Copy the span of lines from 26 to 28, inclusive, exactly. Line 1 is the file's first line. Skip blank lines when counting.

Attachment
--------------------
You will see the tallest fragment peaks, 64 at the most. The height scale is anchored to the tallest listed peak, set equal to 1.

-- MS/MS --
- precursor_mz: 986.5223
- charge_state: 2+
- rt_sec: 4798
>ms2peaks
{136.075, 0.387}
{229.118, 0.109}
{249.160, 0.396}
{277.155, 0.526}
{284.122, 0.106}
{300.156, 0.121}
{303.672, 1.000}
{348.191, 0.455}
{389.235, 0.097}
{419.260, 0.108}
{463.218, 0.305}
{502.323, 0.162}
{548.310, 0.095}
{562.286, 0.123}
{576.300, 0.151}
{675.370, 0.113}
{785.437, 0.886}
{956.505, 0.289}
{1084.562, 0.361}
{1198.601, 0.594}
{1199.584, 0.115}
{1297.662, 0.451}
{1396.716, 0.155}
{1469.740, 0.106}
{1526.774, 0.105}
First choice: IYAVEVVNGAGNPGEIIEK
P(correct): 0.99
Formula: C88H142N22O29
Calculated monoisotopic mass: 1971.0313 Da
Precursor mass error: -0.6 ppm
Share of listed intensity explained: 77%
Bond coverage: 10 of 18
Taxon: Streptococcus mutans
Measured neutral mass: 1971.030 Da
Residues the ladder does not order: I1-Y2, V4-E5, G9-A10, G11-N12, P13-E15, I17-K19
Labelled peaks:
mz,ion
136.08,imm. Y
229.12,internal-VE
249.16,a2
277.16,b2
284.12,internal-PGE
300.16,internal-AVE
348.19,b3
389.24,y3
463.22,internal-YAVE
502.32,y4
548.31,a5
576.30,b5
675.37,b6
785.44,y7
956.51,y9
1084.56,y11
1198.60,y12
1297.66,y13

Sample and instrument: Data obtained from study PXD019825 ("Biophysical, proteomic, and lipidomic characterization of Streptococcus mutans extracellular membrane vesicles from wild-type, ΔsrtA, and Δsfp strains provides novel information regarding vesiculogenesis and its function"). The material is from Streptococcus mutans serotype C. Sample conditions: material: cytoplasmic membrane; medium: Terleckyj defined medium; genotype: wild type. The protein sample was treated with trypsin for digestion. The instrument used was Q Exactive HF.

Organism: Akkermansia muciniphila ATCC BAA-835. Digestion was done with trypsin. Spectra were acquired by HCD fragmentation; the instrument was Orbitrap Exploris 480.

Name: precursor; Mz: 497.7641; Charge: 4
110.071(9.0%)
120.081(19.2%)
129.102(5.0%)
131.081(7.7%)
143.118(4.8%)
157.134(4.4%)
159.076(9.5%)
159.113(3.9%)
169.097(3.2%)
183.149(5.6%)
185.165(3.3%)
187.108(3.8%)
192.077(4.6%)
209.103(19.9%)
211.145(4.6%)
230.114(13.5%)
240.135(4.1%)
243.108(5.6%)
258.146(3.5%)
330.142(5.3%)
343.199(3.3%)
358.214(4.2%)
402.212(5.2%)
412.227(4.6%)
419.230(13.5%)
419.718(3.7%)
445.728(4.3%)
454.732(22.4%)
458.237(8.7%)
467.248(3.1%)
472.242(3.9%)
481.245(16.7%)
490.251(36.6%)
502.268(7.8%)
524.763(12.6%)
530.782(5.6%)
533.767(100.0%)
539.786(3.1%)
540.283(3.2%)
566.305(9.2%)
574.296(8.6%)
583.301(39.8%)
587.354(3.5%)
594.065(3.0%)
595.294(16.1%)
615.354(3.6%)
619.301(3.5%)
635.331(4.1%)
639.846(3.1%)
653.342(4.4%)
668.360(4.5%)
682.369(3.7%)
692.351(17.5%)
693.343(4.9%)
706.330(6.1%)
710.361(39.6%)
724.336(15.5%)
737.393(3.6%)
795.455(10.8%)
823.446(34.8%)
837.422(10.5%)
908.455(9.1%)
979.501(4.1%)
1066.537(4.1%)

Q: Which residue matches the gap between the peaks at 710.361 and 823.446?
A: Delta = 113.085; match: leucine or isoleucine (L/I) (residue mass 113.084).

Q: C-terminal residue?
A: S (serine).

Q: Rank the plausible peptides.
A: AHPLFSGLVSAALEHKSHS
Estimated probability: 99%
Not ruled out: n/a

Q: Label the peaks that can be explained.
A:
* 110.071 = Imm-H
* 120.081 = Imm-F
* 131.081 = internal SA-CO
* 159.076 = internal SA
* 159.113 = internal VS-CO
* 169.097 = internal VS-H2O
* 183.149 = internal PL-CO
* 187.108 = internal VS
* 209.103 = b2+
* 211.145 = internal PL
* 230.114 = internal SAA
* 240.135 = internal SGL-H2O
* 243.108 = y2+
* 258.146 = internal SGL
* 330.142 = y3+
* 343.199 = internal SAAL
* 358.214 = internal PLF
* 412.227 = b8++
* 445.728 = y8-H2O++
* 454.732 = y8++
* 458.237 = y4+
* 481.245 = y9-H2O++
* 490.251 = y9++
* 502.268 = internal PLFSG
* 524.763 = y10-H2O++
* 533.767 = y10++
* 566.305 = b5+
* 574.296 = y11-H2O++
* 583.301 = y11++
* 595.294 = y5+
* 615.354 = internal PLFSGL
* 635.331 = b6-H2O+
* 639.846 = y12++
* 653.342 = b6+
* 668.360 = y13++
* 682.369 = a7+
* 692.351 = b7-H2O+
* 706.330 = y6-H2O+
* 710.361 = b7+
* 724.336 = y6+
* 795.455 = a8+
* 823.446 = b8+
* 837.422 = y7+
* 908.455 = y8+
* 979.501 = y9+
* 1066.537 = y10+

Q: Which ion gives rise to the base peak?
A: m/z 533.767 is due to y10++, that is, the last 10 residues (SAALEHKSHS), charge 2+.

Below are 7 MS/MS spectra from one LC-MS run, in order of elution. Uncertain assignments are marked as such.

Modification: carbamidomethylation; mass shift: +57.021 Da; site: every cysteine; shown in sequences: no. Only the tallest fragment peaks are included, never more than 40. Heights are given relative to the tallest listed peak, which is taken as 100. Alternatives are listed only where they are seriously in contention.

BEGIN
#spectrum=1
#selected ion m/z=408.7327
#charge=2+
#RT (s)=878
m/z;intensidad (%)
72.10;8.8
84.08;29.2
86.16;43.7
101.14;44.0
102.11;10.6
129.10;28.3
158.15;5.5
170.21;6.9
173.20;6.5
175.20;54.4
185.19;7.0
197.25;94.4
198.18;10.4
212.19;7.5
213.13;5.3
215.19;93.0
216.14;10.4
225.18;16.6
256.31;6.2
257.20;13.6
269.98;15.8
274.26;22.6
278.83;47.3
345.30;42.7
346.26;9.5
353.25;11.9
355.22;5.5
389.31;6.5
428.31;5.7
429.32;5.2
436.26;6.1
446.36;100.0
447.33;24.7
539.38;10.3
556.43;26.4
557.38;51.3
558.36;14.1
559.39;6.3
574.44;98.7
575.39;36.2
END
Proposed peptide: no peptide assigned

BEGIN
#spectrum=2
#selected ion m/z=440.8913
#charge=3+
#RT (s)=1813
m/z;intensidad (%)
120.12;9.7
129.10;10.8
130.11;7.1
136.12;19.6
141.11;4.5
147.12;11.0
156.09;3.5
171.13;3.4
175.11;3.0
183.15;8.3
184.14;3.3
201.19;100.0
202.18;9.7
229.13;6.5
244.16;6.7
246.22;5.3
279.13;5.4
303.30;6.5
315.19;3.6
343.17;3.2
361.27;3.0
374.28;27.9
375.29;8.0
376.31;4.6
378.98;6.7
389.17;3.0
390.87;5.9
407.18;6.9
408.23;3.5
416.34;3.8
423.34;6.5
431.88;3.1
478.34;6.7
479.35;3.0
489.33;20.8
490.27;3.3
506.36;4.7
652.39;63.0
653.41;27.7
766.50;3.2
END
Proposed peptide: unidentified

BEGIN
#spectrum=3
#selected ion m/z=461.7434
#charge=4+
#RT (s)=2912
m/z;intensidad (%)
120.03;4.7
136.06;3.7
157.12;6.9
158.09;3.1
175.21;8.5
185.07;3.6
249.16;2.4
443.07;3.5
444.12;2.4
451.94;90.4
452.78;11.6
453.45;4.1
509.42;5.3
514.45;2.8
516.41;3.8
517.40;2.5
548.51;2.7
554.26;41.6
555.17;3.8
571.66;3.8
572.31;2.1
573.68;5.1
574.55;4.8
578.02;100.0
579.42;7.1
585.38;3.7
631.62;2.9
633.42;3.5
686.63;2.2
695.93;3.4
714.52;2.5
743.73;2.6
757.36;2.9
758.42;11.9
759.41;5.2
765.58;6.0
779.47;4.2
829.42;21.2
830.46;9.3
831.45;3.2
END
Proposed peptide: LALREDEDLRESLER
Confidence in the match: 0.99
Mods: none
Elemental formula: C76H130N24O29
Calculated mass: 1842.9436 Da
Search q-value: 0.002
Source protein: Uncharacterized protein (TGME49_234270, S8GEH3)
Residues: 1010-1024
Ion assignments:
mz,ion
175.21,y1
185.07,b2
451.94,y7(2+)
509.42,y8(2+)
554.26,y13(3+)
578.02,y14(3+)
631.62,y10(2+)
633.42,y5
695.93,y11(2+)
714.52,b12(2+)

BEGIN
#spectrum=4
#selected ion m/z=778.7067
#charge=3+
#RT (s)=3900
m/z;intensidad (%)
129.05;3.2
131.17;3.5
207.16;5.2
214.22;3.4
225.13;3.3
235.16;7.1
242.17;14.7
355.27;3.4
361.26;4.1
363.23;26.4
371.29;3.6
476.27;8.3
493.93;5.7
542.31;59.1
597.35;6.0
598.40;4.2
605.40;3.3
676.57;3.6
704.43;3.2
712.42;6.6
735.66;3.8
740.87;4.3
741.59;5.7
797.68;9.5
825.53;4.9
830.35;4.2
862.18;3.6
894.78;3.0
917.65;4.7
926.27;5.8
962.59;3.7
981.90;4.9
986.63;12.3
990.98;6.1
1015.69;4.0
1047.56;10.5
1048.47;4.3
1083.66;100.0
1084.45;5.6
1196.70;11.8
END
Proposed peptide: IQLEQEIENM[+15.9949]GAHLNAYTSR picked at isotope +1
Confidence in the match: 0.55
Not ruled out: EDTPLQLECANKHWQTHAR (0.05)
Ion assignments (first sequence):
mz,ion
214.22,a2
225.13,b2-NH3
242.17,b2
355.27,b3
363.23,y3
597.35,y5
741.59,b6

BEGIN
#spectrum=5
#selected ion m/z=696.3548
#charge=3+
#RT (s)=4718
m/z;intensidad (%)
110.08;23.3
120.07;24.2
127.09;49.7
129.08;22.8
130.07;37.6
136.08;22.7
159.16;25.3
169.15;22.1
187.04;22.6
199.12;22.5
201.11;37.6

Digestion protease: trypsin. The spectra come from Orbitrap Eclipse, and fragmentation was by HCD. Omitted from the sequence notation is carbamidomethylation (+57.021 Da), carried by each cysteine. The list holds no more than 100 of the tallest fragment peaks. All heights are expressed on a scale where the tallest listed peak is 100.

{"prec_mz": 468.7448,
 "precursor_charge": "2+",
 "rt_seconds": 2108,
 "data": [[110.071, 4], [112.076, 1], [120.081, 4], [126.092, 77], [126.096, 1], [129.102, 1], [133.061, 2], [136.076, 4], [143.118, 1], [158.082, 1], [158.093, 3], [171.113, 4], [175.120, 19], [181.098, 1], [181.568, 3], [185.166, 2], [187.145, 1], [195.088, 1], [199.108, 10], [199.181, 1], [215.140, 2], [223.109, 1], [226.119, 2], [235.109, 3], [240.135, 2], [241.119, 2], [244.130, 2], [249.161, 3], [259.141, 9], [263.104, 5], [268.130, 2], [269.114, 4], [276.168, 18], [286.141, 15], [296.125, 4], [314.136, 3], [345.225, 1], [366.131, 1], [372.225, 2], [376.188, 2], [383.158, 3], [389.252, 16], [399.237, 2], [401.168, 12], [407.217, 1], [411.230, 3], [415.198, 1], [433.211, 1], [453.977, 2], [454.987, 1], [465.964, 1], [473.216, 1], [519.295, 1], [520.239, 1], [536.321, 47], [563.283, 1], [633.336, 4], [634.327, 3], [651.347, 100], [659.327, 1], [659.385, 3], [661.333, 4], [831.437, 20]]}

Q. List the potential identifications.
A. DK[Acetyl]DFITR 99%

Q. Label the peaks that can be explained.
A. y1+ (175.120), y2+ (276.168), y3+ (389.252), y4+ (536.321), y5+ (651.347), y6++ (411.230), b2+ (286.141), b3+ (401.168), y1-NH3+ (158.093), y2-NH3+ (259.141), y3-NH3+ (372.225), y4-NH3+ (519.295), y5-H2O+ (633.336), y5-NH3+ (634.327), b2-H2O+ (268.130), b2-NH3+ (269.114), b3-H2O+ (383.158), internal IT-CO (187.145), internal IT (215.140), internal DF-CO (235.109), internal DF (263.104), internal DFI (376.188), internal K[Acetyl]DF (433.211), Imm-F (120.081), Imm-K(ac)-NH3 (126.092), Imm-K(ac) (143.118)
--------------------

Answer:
{1198.601, 0.594}
{1199.584, 0.115}
{1297.662, 0.451}